I have been tired, the kind of tired that you almost get used to, having been its guest for so long. Last week I worked five out of six days, six long 12 hour days full of being pushed around by the needs of others and assaulted by strobe lights and a chorus of beeps and buzzes. I never do this sort of thing, the work too much thing, I’m not what you would call a “workaholic”, I’m a fan of the work/life balance I usually enjoy, never more than 2 days of jobiness in a row. A meeting threw off my schedule, setting me up for an internal imbalance that has finally, after a 10 hour slumber, followed by a 3 hour nap , set itself back to center, allowing the sack of organic matter , also known as Kate , the clarity to commence writing.
But that’s not what this post is about, this post is about relationships and commitment, and the expansion and contraction that seems to be the predominant dance between hungry hearts and worried heads, hearts hungry to love and be loved, heads hungry for assurances and red flags. This is about commitments made in faith, and commitments faithfully kept under the worst of circumstances. This is about my sleep deprived four-day tour of the heart.
On the last day of my super -duper- work marathon I took care of a man and his wife. This man had come to the hospital with something he and his wife of 32 years outwardly assumed would be easy to fix, but after a few days of waiting to see if this situation would resolve itself with a nasogastric tube and bowel rest, it was decided that a surgical intervention would be required to fix the block causing all the ruckus. The wife was worried even before the surgeons came to lay their gruesome findings at her feet, she was breaking into tears, micromanaging his care, laying pop quizzes on us to make sure we knew what we were doing. I didn’t mind this, I knew she was trying to maintain some control, she and her love had already been through hell with surgeries and chemotherapy, trying to eradicate the big C. I think she knew they were in trouble. She slept in the hospital bed with him, and she thanked me for not scolding her. I told her I thought it was sweet, why would I scold sweetness? I was touched by her devotion, she attended to his every need, their love was well-worn and palpable.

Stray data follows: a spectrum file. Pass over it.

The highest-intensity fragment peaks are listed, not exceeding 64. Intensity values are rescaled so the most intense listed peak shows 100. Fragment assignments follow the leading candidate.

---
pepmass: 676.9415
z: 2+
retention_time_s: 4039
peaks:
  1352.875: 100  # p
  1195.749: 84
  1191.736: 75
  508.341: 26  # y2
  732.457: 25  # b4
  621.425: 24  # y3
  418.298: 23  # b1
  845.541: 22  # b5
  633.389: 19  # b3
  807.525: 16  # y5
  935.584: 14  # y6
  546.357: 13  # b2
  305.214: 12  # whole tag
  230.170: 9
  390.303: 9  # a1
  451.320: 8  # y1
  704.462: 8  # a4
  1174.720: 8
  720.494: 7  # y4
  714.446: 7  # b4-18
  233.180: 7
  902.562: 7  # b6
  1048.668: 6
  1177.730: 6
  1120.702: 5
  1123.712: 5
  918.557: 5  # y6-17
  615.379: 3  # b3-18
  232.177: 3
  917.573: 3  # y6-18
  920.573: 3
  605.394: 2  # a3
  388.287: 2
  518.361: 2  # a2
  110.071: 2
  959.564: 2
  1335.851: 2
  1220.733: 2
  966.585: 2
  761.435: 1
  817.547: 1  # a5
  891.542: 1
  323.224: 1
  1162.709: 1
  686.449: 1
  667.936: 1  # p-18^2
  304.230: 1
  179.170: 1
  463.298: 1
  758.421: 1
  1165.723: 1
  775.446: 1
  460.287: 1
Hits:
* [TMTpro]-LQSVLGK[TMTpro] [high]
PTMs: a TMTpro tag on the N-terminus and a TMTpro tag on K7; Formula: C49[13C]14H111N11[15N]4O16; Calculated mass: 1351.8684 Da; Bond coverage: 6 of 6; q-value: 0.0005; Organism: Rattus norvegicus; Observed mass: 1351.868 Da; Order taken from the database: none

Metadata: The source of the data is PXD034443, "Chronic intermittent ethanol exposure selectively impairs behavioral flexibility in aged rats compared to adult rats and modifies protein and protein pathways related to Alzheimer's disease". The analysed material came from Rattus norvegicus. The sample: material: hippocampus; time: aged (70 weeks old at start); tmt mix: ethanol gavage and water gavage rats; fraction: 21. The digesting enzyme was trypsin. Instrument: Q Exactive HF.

The surgeons, ( ” an opportunity to cut, is an opportunity to cure,” one of my favorite cutters once told me.) both female, came by to speak to the wife who was waiting in his room after it was over. I saw them approaching, and asked how it went. ” It was awful, he’s full of cancer, we couldn’t even fix the obstruction, he’s got a couple of weeks, maybe a month.” They went to the room to tell the wife, I stood there, thinking I should go with them, but I didn’t. I waited. I waited outside the door until the cutter divas came out, then I told them I was going in, they both agreed this was a good idea.
I waited because I was delaying what I was about to not only witness, but also take on. I walked into the room, and there she was, sitting in a chair, hunched over, holding her phone, telling the person on the other end, in broken tearful breaths, ” I can’t take this, how can I tell him he’s dying?” I sat there across from her watching, waiting. Not sure what to do, if I touched her, would that be welcomed, or an invasion of her space at a very delicate time. I sat there for a full two minutes, just being present, then I walked over to her squatted down and put my arms around her while she tried to hold it together. She touched my hand with hers letting me know it was helpful. She said to her friend, ” I’m not alone, the nurse is here.” Okay, now what?
She handed me the phone, and the voice on the other end is asking me to help her, can’t I give her something? Should she fly out now? Is he going to die now? I do my best to assure her I will care for her friend, and I explain that we just don’t know when someone will die, but the “experts” have given a timeline. I hang up and ask her about the sedative her friend told me she takes sometimes, does she have any with her? She is having a hard time breathing now, she is telling me she wants to throw herself out the window, she is trying to dial the phone, trying to call her son. I take the phone away, not now I tell her. I bring her purse to her, I hold her tight and she digs for the teeny pill, I have one hand on her heart, and one in the middle of her back, I am sending her Reiki, and I am praying to god to bring her some peace. I think she might be hyperventilating, she gets the pill down, and I call for backup. She tells me she wants to see him, she doesn’t want to waste one moment away from him.